Workers who don't have access to an employer-sponsored 401(k) have another strong savings option to utilize: the IRA. Anyone with earned income can contribute to an IRA, and opening one is an important step on the road to a secure retirement. Here are three smart moves that'll help you make the most of your IRA -- both now and in the future.

1. Max out year after year

Currently, the annual contribution limits for an IRA are set at $5,500 for workers under 50, and $6,500 for those 50 and over. You may notice that these figures are well below today's 401(k) savings thresholds -- those with employer-sponsored accounts can contribute $18,500 and $24,500 at those respective ages. And while that might read like a disadvantage, the benefit of working with an IRA is that maxing out becomes much more attainable on an annual basis.

Red, white, and blue IRA road sign with arrow pointing toward the right

IMAGE SOURCE: GETTY IMAGES.

Here's what your total savings balance might look like if you manage to max out an IRA over various time frames:

If You Start Maxing Out an IRA at Age:

Here's What You'll Have by Age 70 (Assumes a 7% Average Annual Return):

25

$1.6 million

30

$1.1 million

35

$801,000

40

$560,000

45

$389,000

50

$266,000

55

$163,000

TABLE AND CALCULATIONS BY AUTHOR.

As you can see, if you give yourself a lengthy savings window to max out, you stand to retire with well over $1 million, assuming your investments generate an average yearly 7% return, which is more than doable with a stock-focused portfolio. Another thing to remember is that the above figures are based on the current annual contribution limits. Since these thresholds are likely to rise over time, there's a good chance you'll have the opportunity to accumulate even more.

2. Pay attention to required minimum distributions

If you're keeping your savings in a traditional IRA, as opposed to a Roth, you'll need to worry about required minimum distributions, or RMDs, when you're older. RMDs kick in once you turn 70 1/2 -- specifically, you must take your first one by April 1 after the year in which you turn 70 1/2. All subsequent RMDs are then due by the close of each calendar year. If you fail to take your RMDs in full, you'll be assessed a 50% penalty on whatever amount you fail to withdraw -- and that's not a risk worth taking, so mark your calendar, and make sure to keep up with your RMDs on schedule.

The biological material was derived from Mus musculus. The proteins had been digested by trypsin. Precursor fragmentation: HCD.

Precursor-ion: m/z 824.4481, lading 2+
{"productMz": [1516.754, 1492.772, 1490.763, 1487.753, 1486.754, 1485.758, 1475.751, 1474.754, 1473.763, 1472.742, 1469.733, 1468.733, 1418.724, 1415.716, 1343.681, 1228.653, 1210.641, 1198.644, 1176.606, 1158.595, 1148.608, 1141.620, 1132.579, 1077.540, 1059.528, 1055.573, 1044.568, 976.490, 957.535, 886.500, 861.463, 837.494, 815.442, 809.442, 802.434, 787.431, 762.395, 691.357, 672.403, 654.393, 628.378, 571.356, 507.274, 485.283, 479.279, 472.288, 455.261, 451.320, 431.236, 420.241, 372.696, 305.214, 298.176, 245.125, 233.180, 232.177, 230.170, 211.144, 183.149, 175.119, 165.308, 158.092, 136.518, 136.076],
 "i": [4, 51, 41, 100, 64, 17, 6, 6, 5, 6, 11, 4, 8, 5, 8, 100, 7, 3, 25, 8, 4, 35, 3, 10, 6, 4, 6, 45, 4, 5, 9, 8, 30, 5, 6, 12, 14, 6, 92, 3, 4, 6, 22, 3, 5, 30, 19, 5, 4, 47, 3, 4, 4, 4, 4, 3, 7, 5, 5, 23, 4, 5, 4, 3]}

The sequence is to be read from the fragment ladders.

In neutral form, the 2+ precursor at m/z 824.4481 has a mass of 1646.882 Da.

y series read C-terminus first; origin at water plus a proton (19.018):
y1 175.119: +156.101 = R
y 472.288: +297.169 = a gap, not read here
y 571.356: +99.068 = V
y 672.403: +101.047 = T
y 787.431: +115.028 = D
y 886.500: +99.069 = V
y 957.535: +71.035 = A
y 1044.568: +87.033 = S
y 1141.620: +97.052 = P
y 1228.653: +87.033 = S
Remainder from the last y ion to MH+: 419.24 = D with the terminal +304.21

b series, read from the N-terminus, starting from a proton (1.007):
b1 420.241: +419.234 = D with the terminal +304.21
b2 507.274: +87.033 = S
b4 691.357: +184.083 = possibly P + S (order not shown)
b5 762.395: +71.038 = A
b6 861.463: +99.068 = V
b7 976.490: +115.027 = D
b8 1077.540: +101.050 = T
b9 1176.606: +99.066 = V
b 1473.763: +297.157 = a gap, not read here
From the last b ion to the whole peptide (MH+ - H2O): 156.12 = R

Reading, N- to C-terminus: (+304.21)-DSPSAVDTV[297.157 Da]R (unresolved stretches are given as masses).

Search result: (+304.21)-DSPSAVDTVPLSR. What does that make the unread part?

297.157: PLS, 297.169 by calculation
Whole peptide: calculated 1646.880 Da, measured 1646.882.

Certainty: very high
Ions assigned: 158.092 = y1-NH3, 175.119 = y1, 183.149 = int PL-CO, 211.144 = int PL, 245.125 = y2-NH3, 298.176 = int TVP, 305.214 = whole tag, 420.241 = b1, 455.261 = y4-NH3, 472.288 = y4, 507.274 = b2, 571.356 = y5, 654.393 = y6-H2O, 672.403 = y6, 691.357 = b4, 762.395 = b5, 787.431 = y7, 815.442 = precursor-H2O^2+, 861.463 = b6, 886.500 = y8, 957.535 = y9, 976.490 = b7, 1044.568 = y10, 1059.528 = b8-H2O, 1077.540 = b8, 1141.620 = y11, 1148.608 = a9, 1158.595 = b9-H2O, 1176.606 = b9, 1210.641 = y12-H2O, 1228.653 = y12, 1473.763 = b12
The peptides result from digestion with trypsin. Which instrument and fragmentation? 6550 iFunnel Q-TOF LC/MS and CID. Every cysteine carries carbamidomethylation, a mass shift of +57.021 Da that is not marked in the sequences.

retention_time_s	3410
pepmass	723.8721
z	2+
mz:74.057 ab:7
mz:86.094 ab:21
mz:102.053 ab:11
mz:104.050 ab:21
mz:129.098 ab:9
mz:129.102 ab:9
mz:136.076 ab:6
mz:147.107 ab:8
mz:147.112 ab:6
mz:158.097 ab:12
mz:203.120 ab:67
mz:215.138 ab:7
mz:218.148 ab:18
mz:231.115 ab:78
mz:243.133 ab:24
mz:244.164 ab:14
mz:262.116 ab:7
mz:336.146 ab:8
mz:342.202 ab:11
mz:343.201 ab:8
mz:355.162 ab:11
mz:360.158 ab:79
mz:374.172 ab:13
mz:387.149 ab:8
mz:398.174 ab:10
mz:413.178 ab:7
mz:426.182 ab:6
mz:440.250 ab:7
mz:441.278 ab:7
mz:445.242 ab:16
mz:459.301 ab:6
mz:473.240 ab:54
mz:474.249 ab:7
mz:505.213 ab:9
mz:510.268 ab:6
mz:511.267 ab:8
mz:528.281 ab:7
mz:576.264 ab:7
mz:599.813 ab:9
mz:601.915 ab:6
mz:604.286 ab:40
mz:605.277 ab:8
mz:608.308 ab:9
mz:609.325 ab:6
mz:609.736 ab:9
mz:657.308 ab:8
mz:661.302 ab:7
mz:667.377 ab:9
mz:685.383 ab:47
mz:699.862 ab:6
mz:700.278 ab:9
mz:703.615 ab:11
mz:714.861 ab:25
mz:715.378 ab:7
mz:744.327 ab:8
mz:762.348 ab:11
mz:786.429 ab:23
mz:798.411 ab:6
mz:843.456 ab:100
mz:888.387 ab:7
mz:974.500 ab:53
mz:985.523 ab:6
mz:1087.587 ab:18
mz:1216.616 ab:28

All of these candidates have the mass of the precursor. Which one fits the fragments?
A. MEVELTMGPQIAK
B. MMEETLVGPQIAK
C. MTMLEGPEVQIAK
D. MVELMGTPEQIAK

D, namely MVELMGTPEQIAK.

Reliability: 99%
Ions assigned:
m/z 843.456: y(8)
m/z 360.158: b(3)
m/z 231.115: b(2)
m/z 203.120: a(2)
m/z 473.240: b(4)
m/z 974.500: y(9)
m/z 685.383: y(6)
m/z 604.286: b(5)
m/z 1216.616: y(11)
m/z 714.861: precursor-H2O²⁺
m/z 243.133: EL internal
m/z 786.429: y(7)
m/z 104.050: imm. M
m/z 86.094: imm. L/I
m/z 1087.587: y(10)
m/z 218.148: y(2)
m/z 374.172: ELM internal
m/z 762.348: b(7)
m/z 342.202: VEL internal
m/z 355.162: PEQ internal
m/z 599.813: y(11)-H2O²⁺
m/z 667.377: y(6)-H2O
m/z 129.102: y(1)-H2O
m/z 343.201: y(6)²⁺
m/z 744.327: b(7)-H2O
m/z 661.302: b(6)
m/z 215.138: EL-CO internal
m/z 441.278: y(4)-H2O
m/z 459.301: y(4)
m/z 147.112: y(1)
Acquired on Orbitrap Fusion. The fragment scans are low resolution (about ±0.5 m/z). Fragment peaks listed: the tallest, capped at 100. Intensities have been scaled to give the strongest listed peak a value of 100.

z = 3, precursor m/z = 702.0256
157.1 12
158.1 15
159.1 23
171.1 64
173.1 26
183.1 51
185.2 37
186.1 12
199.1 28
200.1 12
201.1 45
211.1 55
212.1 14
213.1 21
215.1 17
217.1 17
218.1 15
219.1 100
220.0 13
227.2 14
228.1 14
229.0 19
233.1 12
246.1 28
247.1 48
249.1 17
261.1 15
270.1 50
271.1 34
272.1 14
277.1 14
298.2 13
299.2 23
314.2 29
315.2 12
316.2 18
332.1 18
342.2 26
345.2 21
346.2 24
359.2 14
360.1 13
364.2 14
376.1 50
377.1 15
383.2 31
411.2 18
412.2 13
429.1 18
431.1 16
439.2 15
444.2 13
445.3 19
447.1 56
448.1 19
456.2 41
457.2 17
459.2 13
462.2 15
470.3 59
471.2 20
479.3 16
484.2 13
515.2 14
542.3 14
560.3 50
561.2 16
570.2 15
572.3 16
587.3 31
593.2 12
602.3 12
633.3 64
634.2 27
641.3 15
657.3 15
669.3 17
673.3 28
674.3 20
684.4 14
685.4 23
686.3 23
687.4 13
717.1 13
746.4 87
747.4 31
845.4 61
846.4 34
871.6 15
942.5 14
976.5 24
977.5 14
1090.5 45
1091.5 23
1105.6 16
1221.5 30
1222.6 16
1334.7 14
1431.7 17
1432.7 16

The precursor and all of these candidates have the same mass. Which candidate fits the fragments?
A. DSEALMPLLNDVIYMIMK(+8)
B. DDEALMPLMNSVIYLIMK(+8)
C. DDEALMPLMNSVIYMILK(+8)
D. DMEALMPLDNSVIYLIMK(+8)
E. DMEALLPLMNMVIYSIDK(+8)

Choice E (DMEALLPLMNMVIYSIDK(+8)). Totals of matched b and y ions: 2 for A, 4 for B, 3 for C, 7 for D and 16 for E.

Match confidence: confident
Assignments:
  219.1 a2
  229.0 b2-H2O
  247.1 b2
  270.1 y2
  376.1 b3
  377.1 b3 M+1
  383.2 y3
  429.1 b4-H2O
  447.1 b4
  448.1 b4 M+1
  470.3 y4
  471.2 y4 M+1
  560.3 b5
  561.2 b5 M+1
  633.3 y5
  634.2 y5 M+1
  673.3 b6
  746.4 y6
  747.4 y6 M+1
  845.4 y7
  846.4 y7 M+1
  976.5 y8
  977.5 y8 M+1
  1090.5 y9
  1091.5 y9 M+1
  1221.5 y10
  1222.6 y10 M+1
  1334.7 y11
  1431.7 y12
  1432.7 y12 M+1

3. House at least some of your savings in a Roth account

Because Roth IRA contributions don't result in an immediate tax break, many savers prefer to go the traditional IRA route. Additionally, since higher earners aren't allowed to fund Roth accounts, they'll often gravitate toward traditional IRAs because they think it's their only choice.

The fact of the matter is, the traditional IRA is a terrific savings tool. But there are certain benefits that come only with a Roth, and passing them up could hurt you later on. For example, whereas traditional IRA withdrawals are taxed in retirement, Roth IRA distributions do not get taxed. Saving in a Roth, therefore, can lead to a higher income stream once you're no longer working. Additionally, Roth IRAs don't impose RMDs, which means your money is free to sit and grow indefinitely. You don't need to worry about penalties and withdrawal deadlines, and you have the option to leave some of your savings to your heirs if that's the route you wish to take.

Furthermore, while you can't contribute to a Roth IRA directly as a higher earner, you do have the option to fund a traditional IRA and then convert some or all of that account to a Roth. The downside, of course, is that you'll be liable for taxes on whatever sum you move over up front, but if you want to buy yourself more flexibility with your savings, it pays to keep at least a portion in a Roth account.

Opening an IRA is a smart move that you'll come to appreciate when you're older. Just be sure to sock away as much as you can, pay attention to RMDs, and consider the merits of a Roth to truly make the most of your savings.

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